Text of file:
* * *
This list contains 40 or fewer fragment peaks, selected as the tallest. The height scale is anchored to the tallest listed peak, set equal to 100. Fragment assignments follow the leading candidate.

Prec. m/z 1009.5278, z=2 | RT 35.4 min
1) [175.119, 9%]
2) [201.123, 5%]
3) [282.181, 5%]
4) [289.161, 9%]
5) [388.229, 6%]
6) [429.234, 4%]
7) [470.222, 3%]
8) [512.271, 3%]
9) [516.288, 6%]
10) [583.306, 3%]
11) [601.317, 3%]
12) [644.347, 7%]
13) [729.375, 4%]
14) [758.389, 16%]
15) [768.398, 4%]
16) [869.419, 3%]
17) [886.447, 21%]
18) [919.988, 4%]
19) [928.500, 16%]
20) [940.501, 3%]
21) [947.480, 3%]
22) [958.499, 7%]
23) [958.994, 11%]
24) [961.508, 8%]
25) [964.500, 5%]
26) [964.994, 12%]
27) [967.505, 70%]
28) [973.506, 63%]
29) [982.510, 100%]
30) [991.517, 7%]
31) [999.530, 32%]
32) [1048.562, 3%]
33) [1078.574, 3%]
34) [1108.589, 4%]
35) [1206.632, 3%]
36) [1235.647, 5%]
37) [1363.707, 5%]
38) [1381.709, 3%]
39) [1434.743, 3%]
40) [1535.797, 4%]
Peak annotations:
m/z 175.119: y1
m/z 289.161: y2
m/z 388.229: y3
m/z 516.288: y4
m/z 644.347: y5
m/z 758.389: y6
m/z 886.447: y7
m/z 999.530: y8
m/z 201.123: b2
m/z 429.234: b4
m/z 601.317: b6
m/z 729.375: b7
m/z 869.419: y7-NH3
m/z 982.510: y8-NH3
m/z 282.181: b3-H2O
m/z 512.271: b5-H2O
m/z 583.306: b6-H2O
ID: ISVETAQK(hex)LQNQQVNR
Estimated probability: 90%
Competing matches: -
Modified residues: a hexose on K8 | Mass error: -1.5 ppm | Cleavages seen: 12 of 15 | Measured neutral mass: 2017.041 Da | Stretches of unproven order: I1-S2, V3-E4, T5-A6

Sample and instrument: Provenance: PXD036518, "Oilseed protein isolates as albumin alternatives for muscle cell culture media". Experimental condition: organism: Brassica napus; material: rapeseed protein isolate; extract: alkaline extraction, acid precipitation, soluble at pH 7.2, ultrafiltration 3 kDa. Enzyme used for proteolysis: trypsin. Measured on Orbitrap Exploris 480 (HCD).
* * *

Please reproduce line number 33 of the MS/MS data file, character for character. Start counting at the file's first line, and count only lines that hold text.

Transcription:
31) [999.530, 32%]